Venezuela breaks relations with Colombia as Uribe takes Chavez to OAS
Hugo Chavez announced President Hugo Chavez announced Thursday he was breaking diplomatic relations with Colombia, accusing the close U.S. ally of fabricating evidence showing Colombian rebel bases inside Venezuela. Fabricating evidence is usually what Chavez claims when he has no other explanation. Chavez claimed that Colombia fabricated the videos and emails indicating Venezuelan support for the rebels from the famous Raul Reyes laptop even though it was confirmed as authentic (not tampered with) by interpol.
At a meeting of the OAS in Washington, Colombia presented photos, videos, witness testimony and maps of what he said were rebel camps inside Venezuela and challenged Venezuelan officials to let independent observers visit them. Chavez, if he really though they were fabrications would say "let the UN observers in.
Colombia is presenting its case to the UN for continued Venezuelan support for Colombian rebels. Securing the long pourous border between Venezuela and Colombia, or even Ecuador and Colombia is proviing near impossible. We saw the Colombian Army strike in Ecuador and it almost caused a ground war. Worse could happen if Colombia strikes Venezuela.
This is the same OAS that admits Cuba in spite of its anti-democratic ways and expels Honduras for obeying their constitution. Hopefully they will pass their next test and at least admit the obvious, i.e. Hugo Chavez supports the Colombian rebels by letting them operate openly on their soil and by giving them monetary and miltary support.
Some could see this as political posturing by Chavez before the elections of Venezuela's Parliament later this year. Posturing it might be, but wars have started due to domestic political posturing.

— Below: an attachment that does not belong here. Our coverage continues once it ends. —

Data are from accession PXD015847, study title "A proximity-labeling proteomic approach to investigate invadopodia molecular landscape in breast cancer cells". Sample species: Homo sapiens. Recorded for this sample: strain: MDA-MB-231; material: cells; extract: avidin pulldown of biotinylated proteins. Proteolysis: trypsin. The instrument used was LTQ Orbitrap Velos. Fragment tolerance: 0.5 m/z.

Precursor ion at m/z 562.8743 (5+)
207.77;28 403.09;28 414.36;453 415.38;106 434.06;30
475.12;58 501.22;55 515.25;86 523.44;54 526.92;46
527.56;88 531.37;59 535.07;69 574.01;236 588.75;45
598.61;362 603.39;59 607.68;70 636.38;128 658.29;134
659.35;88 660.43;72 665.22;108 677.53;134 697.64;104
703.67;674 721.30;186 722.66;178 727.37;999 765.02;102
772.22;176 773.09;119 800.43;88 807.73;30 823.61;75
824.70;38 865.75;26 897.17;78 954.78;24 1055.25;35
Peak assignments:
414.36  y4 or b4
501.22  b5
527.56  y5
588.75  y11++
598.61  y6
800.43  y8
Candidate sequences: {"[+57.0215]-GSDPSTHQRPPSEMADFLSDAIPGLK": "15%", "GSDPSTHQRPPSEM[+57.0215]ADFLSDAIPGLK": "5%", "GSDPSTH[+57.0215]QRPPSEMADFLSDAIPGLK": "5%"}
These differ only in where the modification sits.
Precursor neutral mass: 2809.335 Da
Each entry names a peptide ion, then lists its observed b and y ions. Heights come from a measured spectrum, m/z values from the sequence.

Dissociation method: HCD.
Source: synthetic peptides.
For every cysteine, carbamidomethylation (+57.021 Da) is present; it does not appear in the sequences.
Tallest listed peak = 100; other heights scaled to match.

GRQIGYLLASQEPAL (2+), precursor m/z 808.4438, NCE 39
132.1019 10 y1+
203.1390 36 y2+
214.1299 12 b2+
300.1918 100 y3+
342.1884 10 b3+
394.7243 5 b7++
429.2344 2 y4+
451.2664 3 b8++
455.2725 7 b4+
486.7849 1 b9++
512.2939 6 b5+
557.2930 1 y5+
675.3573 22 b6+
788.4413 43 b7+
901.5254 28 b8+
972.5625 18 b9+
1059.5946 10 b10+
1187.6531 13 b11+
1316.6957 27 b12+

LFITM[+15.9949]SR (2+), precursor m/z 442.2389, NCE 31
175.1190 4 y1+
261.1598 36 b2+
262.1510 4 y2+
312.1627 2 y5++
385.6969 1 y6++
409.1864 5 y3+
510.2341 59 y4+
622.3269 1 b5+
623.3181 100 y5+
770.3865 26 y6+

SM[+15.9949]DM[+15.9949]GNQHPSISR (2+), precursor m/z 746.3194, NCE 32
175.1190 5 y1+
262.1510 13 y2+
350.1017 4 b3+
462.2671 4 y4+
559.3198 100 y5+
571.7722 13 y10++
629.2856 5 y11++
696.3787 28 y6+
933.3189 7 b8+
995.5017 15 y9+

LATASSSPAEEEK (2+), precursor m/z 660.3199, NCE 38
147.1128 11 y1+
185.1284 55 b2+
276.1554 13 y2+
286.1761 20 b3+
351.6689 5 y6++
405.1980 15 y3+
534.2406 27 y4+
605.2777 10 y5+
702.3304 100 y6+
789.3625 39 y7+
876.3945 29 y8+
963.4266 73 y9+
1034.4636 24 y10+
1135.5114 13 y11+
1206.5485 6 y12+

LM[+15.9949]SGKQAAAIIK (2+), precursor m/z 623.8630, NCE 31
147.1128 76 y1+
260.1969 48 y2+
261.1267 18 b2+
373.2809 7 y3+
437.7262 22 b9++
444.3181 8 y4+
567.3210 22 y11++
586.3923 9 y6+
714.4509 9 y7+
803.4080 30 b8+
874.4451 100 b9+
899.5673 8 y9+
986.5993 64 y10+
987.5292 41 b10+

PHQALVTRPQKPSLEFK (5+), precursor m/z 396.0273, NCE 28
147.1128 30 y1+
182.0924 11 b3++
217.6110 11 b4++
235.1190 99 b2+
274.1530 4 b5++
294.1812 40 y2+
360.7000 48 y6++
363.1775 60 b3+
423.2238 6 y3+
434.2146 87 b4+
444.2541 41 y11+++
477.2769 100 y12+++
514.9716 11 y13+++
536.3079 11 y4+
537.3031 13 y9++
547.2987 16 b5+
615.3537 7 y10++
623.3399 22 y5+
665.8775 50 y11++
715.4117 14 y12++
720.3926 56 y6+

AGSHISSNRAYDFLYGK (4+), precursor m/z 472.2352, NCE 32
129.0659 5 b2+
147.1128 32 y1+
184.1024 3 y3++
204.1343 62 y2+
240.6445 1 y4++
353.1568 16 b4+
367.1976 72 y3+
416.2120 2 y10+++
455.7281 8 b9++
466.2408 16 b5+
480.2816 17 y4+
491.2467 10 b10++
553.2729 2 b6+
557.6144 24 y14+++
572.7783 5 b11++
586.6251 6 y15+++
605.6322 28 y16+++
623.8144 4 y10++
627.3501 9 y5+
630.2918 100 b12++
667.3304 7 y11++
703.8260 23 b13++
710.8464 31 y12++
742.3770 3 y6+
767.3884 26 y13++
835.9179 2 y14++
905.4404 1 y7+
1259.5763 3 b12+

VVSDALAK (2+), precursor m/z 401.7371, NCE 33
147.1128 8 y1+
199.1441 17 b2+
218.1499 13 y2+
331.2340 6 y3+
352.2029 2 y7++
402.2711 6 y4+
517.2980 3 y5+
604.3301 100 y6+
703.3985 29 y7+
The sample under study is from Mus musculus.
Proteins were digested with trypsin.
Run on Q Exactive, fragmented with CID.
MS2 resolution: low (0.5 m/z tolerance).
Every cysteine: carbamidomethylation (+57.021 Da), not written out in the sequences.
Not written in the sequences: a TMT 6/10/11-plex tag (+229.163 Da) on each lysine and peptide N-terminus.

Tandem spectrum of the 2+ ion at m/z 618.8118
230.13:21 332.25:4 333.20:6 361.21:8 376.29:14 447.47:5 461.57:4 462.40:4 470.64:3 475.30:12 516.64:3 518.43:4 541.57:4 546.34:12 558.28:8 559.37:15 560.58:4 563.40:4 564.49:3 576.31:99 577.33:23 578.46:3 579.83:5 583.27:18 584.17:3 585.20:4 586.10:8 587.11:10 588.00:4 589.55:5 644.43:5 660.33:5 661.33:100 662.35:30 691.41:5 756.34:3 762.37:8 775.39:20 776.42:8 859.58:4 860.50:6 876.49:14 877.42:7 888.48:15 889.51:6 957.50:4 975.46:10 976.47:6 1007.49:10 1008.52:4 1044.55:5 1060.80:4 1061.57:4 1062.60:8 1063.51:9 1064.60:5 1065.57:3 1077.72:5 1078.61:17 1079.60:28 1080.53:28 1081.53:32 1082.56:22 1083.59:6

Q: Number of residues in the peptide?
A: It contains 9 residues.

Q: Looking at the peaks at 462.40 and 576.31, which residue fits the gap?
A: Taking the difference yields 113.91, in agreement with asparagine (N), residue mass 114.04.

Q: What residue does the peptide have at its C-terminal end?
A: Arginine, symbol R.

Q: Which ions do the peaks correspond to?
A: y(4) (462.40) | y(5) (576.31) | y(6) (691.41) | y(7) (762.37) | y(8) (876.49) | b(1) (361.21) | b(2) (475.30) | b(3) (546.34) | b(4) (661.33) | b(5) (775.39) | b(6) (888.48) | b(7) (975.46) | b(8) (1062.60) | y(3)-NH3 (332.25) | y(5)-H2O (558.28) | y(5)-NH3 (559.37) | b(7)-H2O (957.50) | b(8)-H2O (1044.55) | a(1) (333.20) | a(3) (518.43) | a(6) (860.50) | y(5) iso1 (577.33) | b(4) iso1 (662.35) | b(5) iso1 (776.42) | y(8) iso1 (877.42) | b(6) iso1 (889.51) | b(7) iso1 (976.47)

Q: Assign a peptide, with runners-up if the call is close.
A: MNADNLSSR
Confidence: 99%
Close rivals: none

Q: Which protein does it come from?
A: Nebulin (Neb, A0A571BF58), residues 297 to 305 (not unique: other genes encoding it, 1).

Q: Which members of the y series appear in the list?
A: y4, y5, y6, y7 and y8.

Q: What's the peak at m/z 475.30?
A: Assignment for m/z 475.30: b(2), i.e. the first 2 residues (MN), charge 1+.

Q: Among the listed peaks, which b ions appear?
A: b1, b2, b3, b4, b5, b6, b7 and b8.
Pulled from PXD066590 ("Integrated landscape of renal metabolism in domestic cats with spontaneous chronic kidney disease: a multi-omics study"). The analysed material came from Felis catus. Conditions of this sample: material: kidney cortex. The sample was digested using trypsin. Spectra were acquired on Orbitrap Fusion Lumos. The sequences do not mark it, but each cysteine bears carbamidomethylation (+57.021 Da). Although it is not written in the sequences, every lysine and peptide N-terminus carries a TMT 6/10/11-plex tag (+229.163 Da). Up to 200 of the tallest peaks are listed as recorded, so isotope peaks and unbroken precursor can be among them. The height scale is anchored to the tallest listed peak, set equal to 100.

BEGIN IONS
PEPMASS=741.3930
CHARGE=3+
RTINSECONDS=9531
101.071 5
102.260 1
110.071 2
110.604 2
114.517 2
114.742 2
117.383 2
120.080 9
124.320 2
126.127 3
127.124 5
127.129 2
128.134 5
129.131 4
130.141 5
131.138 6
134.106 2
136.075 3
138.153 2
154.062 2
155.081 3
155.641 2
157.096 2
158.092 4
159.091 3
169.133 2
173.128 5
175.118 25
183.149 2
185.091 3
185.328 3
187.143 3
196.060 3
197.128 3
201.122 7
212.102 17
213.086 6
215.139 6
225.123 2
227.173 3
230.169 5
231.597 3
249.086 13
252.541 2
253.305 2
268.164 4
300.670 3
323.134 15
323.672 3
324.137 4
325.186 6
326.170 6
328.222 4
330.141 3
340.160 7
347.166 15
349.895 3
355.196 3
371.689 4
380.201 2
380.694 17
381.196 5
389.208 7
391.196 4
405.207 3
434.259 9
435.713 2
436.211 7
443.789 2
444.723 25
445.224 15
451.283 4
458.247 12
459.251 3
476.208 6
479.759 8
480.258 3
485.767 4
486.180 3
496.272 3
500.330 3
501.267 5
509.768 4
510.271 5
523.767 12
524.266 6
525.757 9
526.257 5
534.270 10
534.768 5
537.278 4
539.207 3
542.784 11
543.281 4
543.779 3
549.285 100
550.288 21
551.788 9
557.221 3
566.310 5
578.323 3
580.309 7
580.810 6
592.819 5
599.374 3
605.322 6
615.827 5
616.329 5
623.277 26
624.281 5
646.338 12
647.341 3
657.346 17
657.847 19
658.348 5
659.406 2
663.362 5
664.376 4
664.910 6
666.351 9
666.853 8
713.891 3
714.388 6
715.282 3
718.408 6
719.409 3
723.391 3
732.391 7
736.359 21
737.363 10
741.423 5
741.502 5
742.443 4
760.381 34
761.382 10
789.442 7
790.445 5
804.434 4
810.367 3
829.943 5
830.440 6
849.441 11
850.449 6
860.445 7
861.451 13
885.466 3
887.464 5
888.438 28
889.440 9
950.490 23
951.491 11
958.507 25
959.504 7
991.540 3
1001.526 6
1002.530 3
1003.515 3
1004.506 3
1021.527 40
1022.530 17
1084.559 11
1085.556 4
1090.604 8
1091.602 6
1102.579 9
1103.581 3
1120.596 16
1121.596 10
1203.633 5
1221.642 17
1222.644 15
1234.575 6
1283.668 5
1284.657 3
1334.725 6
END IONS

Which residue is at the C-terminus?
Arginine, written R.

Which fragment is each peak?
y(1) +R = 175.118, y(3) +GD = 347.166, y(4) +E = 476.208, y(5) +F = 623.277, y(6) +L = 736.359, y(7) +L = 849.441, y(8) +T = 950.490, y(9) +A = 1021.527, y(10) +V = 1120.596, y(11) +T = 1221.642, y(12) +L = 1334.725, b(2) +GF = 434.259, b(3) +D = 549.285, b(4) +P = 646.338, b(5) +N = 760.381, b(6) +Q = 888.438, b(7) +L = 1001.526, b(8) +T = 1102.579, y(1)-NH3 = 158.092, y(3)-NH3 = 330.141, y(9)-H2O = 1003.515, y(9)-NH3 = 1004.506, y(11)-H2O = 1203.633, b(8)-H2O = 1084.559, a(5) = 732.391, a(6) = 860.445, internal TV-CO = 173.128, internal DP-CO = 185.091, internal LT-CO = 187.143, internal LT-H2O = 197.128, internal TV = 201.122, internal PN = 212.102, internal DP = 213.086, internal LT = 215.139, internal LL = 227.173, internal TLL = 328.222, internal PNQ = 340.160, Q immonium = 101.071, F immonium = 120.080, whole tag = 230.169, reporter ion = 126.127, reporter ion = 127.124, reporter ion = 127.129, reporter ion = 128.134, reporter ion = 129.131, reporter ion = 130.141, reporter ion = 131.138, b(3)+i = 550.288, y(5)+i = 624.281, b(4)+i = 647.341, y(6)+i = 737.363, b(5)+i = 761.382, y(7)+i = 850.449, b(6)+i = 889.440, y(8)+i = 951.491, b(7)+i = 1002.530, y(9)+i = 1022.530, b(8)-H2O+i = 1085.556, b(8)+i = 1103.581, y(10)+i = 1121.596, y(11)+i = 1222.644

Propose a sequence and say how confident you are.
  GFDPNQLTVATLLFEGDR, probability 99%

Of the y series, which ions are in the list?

Venezuela's defense minister on Friday warned Colombia against provoking a conflict over allegations his country is sheltering guerrilla bases and said the military backs President Hugo Chavez's decision to cut ties with the neighboring nation.
Defense Minister Carlos Mata read a statement on state television promising "a strong response" if foreign forces cross into Venezuelan territory.
President Hugo Chavez announced Thursday he was breaking diplomatic relations with Colombia, accusing the close U.S. ally of fabricating evidence showing Colombian rebel bases inside Venezuela.
At a meeting of the Organization of American States in Washington, Colombian Ambassador Luis Alfonso Hoyos presented photos, videos, witness testimony and maps of what he said were rebel camps inside Venezuela and challenged Venezuelan officials to let independent observers visit them.
Neither Chavez nor his OAS ambassador directly responded to the Colombian's repeated demand that Venezuela let people visit the alleged camps run by groups that the U.S. and European governments label terrorist organizations.
But Chavez suggested that Uribe could be attempting to provoke a war.